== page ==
Children’s activism and guerrilla philosophy

Sondra Bacharach
Victoria University of Wellington
This paper explores how engaging in and with philosophy in the streets has unique and special potential for children doing philosophy both inside and outside the classroom. We highlight techniques drawn from research into the political, social and activist potential of street art, and we illustrate how to apply these techniques in a P4C context in what we call guerrilla philosophy. We argue that guerrilla philosophy is a pedagogically powerful method to philosophically engage students whose ages range from 11-13. In calling attention to the power of guerrilla philosophy to engage students philosophically, we are tacitly assuming a Deweyan philosophical approach, which emphasises the importance of promoting civic-mindedness as a social value; the reliance on imaginative, creative and experiential forms of learning as essential to education ; and a vision of the classroom as an embodiment of the larger civic community to which we all belong and in which we all must cooperate and engage. This paper traces these three themes in Dewey’s philosophical views of education and democracy, and considers how they are given a twenty-first century interpretation through street art, guerrilla philosophy and children’s activism.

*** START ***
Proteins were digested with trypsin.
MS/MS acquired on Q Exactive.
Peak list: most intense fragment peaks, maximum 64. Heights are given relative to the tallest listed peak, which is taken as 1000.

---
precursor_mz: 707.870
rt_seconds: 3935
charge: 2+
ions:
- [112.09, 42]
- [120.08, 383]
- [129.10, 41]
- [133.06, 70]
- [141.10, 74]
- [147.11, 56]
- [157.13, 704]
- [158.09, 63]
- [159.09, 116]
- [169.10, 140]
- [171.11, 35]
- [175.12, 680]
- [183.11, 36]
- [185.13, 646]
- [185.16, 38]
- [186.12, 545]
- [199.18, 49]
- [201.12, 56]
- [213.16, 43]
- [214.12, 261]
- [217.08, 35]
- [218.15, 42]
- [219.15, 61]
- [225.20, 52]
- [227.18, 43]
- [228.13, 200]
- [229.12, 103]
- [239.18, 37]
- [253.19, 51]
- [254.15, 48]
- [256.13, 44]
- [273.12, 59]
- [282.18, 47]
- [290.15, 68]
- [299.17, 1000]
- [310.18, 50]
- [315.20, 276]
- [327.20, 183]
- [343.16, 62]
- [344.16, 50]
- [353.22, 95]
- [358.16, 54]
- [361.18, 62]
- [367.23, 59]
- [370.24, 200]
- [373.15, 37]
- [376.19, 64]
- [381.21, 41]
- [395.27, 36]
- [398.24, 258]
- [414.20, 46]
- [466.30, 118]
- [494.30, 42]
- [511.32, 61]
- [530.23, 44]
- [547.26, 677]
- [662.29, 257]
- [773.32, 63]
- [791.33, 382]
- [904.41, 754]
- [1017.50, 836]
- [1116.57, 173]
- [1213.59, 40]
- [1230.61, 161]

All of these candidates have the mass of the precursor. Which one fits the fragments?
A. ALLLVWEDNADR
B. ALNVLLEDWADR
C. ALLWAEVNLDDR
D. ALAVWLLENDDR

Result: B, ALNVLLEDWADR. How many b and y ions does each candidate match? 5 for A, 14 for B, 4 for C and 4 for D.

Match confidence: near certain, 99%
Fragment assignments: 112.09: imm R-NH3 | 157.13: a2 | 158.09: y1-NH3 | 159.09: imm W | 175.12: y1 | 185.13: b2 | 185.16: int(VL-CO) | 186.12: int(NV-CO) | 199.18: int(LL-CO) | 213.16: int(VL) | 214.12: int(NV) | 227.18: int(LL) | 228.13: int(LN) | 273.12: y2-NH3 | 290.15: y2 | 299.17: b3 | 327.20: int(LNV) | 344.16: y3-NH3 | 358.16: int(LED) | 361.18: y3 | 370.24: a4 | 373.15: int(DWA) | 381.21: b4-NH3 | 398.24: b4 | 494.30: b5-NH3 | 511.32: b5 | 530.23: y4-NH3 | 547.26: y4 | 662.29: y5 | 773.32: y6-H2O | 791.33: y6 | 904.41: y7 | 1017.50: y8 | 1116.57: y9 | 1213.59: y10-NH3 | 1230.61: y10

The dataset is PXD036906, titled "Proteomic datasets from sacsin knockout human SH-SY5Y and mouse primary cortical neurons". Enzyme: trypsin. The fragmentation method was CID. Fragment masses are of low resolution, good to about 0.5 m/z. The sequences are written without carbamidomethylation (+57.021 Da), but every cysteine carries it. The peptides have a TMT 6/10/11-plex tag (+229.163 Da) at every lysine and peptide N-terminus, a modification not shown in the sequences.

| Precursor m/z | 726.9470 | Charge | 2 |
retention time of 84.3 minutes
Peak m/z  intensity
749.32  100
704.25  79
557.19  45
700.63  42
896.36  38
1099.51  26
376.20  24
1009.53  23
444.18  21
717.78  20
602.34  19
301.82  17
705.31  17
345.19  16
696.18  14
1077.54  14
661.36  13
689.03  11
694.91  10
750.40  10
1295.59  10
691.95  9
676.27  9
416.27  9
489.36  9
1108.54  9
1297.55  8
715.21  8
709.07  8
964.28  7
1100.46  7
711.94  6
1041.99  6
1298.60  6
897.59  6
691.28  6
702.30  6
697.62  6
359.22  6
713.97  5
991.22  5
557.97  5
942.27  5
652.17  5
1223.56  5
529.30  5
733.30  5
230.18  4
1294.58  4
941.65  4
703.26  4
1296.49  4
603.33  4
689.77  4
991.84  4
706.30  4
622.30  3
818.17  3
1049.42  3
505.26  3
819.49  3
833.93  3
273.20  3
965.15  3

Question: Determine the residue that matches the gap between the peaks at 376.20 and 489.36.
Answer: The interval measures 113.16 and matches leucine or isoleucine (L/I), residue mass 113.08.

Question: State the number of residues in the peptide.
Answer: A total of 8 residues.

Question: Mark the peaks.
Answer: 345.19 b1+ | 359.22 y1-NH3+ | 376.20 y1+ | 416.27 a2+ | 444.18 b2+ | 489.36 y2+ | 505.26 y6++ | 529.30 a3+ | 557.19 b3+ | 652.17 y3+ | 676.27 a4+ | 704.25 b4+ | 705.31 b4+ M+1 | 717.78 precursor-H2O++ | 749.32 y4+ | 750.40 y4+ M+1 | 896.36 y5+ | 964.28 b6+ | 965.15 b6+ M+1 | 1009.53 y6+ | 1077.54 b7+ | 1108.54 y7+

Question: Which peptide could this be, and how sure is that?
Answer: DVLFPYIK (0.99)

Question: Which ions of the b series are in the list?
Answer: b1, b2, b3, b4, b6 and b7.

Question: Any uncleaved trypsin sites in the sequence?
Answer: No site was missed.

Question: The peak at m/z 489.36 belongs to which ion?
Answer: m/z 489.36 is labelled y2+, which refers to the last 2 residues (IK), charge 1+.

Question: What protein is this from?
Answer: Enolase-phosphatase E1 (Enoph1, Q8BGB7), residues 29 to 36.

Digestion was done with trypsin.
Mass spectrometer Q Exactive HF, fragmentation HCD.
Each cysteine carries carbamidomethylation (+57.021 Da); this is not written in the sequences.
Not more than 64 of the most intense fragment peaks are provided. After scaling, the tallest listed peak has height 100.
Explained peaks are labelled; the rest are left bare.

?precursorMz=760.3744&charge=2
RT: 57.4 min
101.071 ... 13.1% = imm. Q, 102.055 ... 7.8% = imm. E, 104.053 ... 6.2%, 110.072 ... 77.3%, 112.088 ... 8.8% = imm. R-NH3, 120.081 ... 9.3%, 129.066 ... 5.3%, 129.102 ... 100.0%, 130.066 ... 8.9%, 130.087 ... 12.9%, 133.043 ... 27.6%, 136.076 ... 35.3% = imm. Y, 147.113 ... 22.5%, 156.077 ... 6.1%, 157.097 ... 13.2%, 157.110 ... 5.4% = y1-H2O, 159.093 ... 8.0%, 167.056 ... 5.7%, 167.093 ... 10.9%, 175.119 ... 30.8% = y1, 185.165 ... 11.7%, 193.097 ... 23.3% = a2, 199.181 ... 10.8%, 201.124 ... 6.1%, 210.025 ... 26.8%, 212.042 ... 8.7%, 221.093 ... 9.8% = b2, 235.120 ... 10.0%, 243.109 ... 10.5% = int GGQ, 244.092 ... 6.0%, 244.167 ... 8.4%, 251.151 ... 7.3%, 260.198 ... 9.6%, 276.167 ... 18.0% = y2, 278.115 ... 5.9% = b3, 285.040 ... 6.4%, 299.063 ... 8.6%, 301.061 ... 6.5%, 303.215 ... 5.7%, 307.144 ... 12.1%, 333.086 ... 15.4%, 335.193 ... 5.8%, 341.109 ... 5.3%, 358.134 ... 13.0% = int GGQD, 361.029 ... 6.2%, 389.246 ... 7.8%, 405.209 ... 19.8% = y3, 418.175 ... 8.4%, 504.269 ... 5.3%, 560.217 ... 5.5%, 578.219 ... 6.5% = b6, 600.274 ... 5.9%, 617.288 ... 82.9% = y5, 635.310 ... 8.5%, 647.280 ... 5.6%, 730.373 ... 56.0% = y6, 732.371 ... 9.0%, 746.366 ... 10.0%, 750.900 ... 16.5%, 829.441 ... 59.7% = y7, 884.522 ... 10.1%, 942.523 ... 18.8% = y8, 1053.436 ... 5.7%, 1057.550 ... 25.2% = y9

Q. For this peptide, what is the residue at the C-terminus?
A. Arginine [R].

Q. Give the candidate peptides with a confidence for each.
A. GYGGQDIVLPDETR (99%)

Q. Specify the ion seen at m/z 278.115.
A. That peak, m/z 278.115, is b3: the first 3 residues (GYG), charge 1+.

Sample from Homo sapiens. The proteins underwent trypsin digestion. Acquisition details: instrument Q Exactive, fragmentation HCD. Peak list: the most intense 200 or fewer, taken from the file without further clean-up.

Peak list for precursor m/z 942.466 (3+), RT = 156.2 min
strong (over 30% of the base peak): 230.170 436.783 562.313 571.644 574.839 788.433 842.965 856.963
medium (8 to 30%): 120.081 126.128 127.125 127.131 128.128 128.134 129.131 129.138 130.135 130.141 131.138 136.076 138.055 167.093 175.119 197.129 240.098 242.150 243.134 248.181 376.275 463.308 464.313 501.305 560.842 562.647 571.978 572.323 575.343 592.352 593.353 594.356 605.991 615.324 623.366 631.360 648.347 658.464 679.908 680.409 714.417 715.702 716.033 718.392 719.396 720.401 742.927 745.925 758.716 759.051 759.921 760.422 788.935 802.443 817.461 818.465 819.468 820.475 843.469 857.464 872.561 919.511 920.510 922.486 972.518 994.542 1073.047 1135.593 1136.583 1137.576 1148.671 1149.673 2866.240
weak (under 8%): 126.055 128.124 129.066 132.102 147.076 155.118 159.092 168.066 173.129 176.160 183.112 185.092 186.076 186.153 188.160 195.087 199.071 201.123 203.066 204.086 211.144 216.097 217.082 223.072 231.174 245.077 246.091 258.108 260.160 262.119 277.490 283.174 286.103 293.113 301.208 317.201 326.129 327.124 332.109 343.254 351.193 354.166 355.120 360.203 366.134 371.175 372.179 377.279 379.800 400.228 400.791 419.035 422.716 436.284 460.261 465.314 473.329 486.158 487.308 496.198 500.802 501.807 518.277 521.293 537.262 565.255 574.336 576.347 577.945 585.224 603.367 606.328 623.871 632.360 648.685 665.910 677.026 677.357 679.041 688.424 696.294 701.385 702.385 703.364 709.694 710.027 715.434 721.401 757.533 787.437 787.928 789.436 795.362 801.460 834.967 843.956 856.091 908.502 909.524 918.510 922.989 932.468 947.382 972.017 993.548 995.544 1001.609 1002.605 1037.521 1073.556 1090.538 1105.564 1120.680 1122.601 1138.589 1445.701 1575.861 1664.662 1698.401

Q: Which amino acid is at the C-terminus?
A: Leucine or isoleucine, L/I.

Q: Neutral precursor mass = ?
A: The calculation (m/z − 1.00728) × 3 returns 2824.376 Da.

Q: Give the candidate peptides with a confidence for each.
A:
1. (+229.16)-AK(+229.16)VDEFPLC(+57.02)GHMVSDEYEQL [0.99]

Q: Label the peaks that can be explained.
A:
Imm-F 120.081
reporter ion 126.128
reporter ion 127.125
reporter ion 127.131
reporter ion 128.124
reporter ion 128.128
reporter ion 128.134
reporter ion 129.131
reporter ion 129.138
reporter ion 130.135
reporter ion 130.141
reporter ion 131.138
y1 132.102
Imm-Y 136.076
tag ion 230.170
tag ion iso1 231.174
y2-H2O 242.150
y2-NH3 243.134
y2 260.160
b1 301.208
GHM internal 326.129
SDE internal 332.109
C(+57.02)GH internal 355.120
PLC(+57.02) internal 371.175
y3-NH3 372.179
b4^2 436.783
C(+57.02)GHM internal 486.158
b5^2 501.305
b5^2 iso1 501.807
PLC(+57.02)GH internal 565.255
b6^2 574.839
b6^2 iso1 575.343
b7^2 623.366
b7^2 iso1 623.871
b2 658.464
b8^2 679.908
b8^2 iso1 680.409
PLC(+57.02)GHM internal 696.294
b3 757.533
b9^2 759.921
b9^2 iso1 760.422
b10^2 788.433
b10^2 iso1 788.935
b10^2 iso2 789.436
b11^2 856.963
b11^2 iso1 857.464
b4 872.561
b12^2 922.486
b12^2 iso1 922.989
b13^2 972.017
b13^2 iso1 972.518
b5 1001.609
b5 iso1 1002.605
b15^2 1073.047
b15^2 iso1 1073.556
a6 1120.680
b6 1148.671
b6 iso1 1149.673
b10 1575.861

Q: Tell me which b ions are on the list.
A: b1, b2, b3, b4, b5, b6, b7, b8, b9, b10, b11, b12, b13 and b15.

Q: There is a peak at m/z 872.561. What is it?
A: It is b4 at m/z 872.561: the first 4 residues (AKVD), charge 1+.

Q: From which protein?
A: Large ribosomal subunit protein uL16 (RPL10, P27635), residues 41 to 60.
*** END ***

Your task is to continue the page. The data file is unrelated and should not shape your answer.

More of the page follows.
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DOI 10.21913/JPS.v3i2.1351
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References found in this work BETA

Transformative Experience.L. A. Paul - 2014 - Oxford University Press.
Transformative Experience: Replies to Pettigrew, Barnes and Campbell.L. A. Paul - 2015 - Philosophy and Phenomenological Research 91 (3):794-813.
Street Art: The Transfiguration of the Commonplaces.Nick Riggle - 2010 - Journal of Aesthetics and Art Criticism 68 (3):243-257.
Art as Experience.John Dewey - 1934 - Journal of Philosophy 31 (10):275-276.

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